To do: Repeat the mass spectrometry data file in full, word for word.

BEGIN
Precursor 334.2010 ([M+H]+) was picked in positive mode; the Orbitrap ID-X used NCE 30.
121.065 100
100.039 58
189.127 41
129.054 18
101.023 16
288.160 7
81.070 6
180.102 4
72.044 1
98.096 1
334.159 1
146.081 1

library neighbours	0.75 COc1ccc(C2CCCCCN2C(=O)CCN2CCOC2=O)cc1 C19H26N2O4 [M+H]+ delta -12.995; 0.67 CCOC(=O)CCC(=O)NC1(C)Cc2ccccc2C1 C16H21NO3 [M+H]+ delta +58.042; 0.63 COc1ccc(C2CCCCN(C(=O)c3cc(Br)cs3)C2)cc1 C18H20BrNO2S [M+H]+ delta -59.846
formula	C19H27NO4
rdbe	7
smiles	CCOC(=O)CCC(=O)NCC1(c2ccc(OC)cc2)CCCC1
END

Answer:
Precursor 334.2010 ([M+H]+) was picked in positive mode; the Orbitrap ID-X used NCE 30.
121.065 100
100.039 58
189.127 41
129.054 18
101.023 16
288.160 7
81.070 6
180.102 4
72.044 1
98.096 1
334.159 1
146.081 1

library neighbours	0.75 COc1ccc(C2CCCCCN2C(=O)CCN2CCOC2=O)cc1 C19H26N2O4 [M+H]+ delta -12.995; 0.67 CCOC(=O)CCC(=O)NC1(C)Cc2ccccc2C1 C16H21NO3 [M+H]+ delta +58.042; 0.63 COc1ccc(C2CCCCN(C(=O)c3cc(Br)cs3)C2)cc1 C18H20BrNO2S [M+H]+ delta -59.846
formula	C19H27NO4
rdbe	7
smiles	CCOC(=O)CCC(=O)NCC1(c2ccc(OC)cc2)CCCC1